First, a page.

Heather C-R ....

Servant Research

Recently, I offered my services to Dana as a volunteer as a researcher. For my first assignment she asked me to look into information regarding servants in the Victorian Era for the Servants Ball and the rest of the monthly contests and challenges for you.

With the wealth of information available on the Internet, and in my own small library, and what has already be sent to the list, I could have published a small book! Instead, I have tried to condense it all here for you to hopefully help you decide what kind of character you would like to make for the upcoming Servants Ball!

If you would like to do your own research I would suggest going to Google and using search terms: Victorian Servants, Victorian Era, Victorian Maids, Victorian waifs, Victorian Era Clothing, Distressing Cloth, Victorian Costumes. You will get more information and pictures than you will ever be able to use!!!

First, since we are all very visual people, you might want to indulge in some eye candy and pick up some videos to watch!! I checked out both Blockbuster and Netflix and they both carry a good selection of Victorian Era Flixs including:

The Pallisers Definitely pleasurable viewing for all who enjoy watching the period passion, pomp, and politics of upper-class Victorians. The BBC's 12-disc, 26-episode serialization of Anthony Trollope's Palliser novels (1865-1880) introduces Plantagenet Palliser and Lady Glencora, whose politically expedient marriage sets the stage for the rest of the Palliser dynasty's saga.

Upstairs, Downstairs
Thirty years before Robert Altman redefined the English drawing room drama with Gosford Park, this beloved Masterpiece Theatre series chronicled the lives and loves of the aristocratic "upstairs" Bellamy family and their loyal "downstairs" servants. Catch a first glimpse of 165 Eaton Place and become enchanted with the saga that captures the essence of Edwardian England.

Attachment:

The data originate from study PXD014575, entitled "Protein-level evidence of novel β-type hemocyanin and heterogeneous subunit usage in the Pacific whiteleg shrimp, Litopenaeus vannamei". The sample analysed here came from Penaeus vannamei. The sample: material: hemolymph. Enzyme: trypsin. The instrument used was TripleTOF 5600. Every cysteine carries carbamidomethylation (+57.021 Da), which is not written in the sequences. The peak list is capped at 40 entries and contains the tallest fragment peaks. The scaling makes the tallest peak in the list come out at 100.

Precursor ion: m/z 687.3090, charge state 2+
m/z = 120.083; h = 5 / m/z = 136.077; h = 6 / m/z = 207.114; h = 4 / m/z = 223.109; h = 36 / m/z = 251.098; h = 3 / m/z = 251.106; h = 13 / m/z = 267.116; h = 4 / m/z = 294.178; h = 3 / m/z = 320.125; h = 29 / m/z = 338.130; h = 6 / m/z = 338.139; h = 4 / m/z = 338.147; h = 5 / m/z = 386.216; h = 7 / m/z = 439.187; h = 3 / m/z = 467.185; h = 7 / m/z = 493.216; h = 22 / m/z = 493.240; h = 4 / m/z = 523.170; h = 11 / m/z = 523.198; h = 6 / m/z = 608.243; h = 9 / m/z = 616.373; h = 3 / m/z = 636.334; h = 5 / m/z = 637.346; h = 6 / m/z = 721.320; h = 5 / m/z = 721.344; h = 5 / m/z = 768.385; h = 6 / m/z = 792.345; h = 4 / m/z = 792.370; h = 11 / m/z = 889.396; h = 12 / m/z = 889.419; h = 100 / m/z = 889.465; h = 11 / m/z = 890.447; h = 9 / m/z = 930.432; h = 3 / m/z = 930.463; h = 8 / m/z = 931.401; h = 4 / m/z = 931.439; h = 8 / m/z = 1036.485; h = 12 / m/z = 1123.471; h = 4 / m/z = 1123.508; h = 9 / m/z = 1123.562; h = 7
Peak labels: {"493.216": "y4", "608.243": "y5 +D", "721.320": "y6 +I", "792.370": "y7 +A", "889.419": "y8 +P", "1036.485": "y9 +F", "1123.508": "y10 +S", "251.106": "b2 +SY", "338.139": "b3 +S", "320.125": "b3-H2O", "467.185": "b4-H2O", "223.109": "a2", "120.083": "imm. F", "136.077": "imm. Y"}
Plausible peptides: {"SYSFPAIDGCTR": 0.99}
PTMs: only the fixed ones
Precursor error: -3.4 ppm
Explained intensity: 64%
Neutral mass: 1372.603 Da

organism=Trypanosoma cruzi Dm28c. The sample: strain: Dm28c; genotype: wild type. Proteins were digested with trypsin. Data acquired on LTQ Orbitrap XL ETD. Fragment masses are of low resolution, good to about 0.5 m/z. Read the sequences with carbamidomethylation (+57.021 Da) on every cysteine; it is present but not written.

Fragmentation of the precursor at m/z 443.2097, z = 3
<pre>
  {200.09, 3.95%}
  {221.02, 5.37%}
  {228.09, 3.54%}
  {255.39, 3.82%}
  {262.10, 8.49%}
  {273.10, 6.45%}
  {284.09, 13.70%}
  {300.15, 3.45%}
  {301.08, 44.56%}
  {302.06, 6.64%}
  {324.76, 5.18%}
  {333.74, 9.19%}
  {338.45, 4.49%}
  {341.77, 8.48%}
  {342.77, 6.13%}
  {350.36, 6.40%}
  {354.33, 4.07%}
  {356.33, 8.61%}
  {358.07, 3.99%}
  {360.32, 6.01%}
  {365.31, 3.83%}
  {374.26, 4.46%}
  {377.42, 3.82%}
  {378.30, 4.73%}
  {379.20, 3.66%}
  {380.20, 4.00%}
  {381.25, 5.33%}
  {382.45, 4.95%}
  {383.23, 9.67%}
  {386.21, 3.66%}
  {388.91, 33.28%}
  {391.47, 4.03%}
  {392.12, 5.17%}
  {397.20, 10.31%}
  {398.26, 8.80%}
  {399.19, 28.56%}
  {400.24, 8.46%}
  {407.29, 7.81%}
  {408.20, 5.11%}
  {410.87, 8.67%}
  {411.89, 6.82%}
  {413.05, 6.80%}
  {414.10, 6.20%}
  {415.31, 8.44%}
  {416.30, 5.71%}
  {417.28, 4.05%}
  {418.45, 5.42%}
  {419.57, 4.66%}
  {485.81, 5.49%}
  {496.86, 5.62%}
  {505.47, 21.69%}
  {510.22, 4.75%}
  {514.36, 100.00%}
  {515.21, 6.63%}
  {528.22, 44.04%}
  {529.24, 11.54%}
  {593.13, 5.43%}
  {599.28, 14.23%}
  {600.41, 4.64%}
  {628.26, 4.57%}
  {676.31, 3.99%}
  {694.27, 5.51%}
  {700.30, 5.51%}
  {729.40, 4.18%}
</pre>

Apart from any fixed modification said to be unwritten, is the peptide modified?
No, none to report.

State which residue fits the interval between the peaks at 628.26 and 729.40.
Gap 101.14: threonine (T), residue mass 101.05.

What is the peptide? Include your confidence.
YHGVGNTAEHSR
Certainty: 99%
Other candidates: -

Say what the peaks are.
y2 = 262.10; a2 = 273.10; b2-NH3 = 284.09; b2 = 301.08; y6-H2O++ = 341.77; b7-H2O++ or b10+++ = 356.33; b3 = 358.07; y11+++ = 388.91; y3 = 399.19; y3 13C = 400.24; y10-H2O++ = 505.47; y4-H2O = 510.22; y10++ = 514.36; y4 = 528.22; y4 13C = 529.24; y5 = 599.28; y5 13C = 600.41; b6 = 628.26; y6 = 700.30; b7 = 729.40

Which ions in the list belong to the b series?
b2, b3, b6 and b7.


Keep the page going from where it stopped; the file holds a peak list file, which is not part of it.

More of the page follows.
Forsyte Saga
An epic television miniseries, this BBC production is a literary adaptation that follows the Victorian pride of the Forsyte family through the scandals and mistakes of the patriarch, Soames . His ways change when he sees his cherished daughter grow up to be a captivating young woman who carries on the family pride. Based on James Galworthy's Nobel Prize-winning novel.

Gosford Park
When Sir William is found dead soon after his guests arrive at his English estate, Lady Sylvia Constance, Ivor and his other guests try to make sense of it. Meanwhile, gossip flies among the household help, including Mrs. Wilson, Henry (Ryan Philippe) and Parks witty murder mystery won an Oscar for its screenplay.
***** This film is an in-depth look at the English class system and the sub class system of the "above stairs" and "below stairs" groups.

Remains of the Day
Dutiful butler Stevens is the epitome of dedication as he tends to the house of his master, Lord Darlington. Head housekeeper Miss Kenton tries to coax Stevens out of his staid shell, but it's only later in life -- when Stevens realizes what his silent response to his master's Nazi sympathies has cost him -- that he seeks her out. This Merchant-Ivory period drama was nominated for eight Oscars.